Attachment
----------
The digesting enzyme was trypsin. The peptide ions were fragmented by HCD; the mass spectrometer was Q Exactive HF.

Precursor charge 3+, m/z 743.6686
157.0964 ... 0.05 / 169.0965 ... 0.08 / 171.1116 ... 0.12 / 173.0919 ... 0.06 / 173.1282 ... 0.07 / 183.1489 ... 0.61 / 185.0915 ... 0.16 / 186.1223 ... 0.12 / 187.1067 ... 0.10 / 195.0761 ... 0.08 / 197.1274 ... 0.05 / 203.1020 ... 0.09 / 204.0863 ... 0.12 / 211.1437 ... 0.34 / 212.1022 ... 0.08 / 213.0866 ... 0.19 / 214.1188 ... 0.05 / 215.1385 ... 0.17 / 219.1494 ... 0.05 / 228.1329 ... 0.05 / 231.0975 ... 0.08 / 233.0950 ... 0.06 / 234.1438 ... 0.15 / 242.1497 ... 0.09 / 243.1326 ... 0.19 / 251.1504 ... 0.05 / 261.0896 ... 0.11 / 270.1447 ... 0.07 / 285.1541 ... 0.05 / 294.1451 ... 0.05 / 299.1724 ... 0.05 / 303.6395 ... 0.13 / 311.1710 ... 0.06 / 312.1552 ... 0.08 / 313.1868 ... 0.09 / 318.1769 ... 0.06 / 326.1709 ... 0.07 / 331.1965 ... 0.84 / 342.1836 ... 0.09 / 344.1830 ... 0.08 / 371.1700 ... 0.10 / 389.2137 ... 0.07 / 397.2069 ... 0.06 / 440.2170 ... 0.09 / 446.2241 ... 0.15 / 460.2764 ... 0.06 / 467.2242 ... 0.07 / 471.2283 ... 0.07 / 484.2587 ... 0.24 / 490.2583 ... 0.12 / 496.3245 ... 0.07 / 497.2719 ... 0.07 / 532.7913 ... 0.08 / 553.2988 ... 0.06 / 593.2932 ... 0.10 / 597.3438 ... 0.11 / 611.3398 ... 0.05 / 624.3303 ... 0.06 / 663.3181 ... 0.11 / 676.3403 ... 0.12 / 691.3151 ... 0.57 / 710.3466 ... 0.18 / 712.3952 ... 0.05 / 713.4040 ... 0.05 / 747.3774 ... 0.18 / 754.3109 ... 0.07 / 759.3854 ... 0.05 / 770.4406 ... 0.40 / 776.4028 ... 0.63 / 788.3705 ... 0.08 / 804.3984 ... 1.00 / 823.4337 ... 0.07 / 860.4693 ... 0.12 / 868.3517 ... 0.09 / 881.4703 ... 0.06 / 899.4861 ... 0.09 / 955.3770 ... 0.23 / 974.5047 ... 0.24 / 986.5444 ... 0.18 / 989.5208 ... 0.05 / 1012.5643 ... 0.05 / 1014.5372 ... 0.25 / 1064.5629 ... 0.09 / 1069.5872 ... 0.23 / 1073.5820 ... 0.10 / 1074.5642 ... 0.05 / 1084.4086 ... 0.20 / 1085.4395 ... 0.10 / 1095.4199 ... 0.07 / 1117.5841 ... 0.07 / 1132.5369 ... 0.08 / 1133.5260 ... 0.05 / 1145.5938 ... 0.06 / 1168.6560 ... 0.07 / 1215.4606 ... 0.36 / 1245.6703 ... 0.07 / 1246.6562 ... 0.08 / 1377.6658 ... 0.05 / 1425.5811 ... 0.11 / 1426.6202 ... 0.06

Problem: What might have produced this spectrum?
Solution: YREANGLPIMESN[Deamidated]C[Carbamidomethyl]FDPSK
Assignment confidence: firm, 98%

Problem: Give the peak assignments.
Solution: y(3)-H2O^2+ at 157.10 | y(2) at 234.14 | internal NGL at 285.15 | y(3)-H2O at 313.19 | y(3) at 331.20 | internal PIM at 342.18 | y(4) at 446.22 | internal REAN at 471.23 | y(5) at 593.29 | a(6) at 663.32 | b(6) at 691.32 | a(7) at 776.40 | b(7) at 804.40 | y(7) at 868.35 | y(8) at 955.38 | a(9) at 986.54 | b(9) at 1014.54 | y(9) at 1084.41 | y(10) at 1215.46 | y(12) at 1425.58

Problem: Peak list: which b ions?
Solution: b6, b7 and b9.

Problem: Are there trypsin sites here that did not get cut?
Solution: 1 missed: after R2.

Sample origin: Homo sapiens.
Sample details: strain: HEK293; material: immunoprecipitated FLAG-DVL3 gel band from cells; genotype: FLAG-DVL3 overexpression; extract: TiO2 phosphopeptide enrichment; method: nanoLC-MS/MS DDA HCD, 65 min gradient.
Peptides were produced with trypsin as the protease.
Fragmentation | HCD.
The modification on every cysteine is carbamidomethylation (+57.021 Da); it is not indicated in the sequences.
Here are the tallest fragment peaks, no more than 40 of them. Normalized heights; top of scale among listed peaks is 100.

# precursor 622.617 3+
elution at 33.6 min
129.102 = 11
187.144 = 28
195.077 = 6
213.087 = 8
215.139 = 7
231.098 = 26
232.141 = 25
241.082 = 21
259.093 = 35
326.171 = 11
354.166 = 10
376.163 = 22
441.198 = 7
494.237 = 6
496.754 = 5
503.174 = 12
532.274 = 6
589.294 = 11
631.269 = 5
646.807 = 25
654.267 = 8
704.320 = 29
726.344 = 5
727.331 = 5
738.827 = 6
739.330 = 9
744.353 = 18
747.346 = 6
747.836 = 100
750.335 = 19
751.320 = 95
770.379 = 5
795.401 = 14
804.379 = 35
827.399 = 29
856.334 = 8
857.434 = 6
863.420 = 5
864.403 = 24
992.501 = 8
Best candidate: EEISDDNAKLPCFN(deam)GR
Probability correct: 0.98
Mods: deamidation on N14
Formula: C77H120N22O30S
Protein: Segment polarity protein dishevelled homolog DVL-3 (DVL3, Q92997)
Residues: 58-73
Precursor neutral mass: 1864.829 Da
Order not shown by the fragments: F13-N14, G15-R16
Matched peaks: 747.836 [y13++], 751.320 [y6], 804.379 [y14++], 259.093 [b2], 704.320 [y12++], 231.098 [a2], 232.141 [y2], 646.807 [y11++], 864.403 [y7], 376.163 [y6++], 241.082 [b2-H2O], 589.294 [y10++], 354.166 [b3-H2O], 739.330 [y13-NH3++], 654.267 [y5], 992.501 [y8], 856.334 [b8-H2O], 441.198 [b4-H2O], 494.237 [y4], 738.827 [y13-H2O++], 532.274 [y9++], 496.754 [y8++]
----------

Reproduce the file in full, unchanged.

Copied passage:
The digesting enzyme was trypsin. The peptide ions were fragmented by HCD; the mass spectrometer was Q Exactive HF.

Precursor charge 3+, m/z 743.6686
157.0964 ... 0.05 / 169.0965 ... 0.08 / 171.1116 ... 0.12 / 173.0919 ... 0.06 / 173.1282 ... 0.07 / 183.1489 ... 0.61 / 185.0915 ... 0.16 / 186.1223 ... 0.12 / 187.1067 ... 0.10 / 195.0761 ... 0.08 / 197.1274 ... 0.05 / 203.1020 ... 0.09 / 204.0863 ... 0.12 / 211.1437 ... 0.34 / 212.1022 ... 0.08 / 213.0866 ... 0.19 / 214.1188 ... 0.05 / 215.1385 ... 0.17 / 219.1494 ... 0.05 / 228.1329 ... 0.05 / 231.0975 ... 0.08 / 233.0950 ... 0.06 / 234.1438 ... 0.15 / 242.1497 ... 0.09 / 243.1326 ... 0.19 / 251.1504 ... 0.05 / 261.0896 ... 0.11 / 270.1447 ... 0.07 / 285.1541 ... 0.05 / 294.1451 ... 0.05 / 299.1724 ... 0.05 / 303.6395 ... 0.13 / 311.1710 ... 0.06 / 312.1552 ... 0.08 / 313.1868 ... 0.09 / 318.1769 ... 0.06 / 326.1709 ... 0.07 / 331.1965 ... 0.84 / 342.1836 ... 0.09 / 344.1830 ... 0.08 / 371.1700 ... 0.10 / 389.2137 ... 0.07 / 397.2069 ... 0.06 / 440.2170 ... 0.09 / 446.2241 ... 0.15 / 460.2764 ... 0.06 / 467.2242 ... 0.07 / 471.2283 ... 0.07 / 484.2587 ... 0.24 / 490.2583 ... 0.12 / 496.3245 ... 0.07 / 497.2719 ... 0.07 / 532.7913 ... 0.08 / 553.2988 ... 0.06 / 593.2932 ... 0.10 / 597.3438 ... 0.11 / 611.3398 ... 0.05 / 624.3303 ... 0.06 / 663.3181 ... 0.11 / 676.3403 ... 0.12 / 691.3151 ... 0.57 / 710.3466 ... 0.18 / 712.3952 ... 0.05 / 713.4040 ... 0.05 / 747.3774 ... 0.18 / 754.3109 ... 0.07 / 759.3854 ... 0.05 / 770.4406 ... 0.40 / 776.4028 ... 0.63 / 788.3705 ... 0.08 / 804.3984 ... 1.00 / 823.4337 ... 0.07 / 860.4693 ... 0.12 / 868.3517 ... 0.09 / 881.4703 ... 0.06 / 899.4861 ... 0.09 / 955.3770 ... 0.23 / 974.5047 ... 0.24 / 986.5444 ... 0.18 / 989.5208 ... 0.05 / 1012.5643 ... 0.05 / 1014.5372 ... 0.25 / 1064.5629 ... 0.09 / 1069.5872 ... 0.23 / 1073.5820 ... 0.10 / 1074.5642 ... 0.05 / 1084.4086 ... 0.20 / 1085.4395 ... 0.10 / 1095.4199 ... 0.07 / 1117.5841 ... 0.07 / 1132.5369 ... 0.08 / 1133.5260 ... 0.05 / 1145.5938 ... 0.06 / 1168.6560 ... 0.07 / 1215.4606 ... 0.36 / 1245.6703 ... 0.07 / 1246.6562 ... 0.08 / 1377.6658 ... 0.05 / 1425.5811 ... 0.11 / 1426.6202 ... 0.06

Problem: What might have produced this spectrum?
Solution: YREANGLPIMESN[Deamidated]C[Carbamidomethyl]FDPSK
Assignment confidence: firm, 98%

Problem: Give the peak assignments.
Solution: y(3)-H2O^2+ at 157.10 | y(2) at 234.14 | internal NGL at 285.15 | y(3)-H2O at 313.19 | y(3) at 331.20 | internal PIM at 342.18 | y(4) at 446.22 | internal REAN at 471.23 | y(5) at 593.29 | a(6) at 663.32 | b(6) at 691.32 | a(7) at 776.40 | b(7) at 804.40 | y(7) at 868.35 | y(8) at 955.38 | a(9) at 986.54 | b(9) at 1014.54 | y(9) at 1084.41 | y(10) at 1215.46 | y(12) at 1425.58

Problem: Peak list: which b ions?
Solution: b6, b7 and b9.

Problem: Are there trypsin sites here that did not get cut?
Solution: 1 missed: after R2.

Sample origin: Homo sapiens.
Sample details: strain: HEK293; material: immunoprecipitated FLAG-DVL3 gel band from cells; genotype: FLAG-DVL3 overexpression; extract: TiO2 phosphopeptide enrichment; method: nanoLC-MS/MS DDA HCD, 65 min gradient.
Peptides were produced with trypsin as the protease.
Fragmentation | HCD.
The modification on every cysteine is carbamidomethylation (+57.021 Da); it is not indicated in the sequences.
Here are the tallest fragment peaks, no more than 40 of them. Normalized heights; top of scale among listed peaks is 100.

# precursor 622.617 3+
elution at 33.6 min
129.102 = 11
187.144 = 28
195.077 = 6
213.087 = 8
215.139 = 7
231.098 = 26
232.141 = 25
241.082 = 21
259.093 = 35
326.171 = 11
354.166 = 10
376.163 = 22
441.198 = 7
494.237 = 6
496.754 = 5
503.174 = 12
532.274 = 6
589.294 = 11
631.269 = 5
646.807 = 25
654.267 = 8
704.320 = 29
726.344 = 5
727.331 = 5
738.827 = 6
739.330 = 9
744.353 = 18
747.346 = 6
747.836 = 100
750.335 = 19
751.320 = 95
770.379 = 5
795.401 = 14
804.379 = 35
827.399 = 29
856.334 = 8
857.434 = 6
863.420 = 5
864.403 = 24
992.501 = 8
Best candidate: EEISDDNAKLPCFN(deam)GR
Probability correct: 0.98
Mods: deamidation on N14
Formula: C77H120N22O30S
Protein: Segment polarity protein dishevelled homolog DVL-3 (DVL3, Q92997)
Residues: 58-73
Precursor neutral mass: 1864.829 Da
Order not shown by the fragments: F13-N14, G15-R16
Matched peaks: 747.836 [y13++], 751.320 [y6], 804.379 [y14++], 259.093 [b2], 704.320 [y12++], 231.098 [a2], 232.141 [y2], 646.807 [y11++], 864.403 [y7], 376.163 [y6++], 241.082 [b2-H2O], 589.294 [y10++], 354.166 [b3-H2O], 739.330 [y13-NH3++], 654.267 [y5], 992.501 [y8], 856.334 [b8-H2O], 441.198 [b4-H2O], 494.237 [y4], 738.827 [y13-H2O++], 532.274 [y9++], 496.754 [y8++]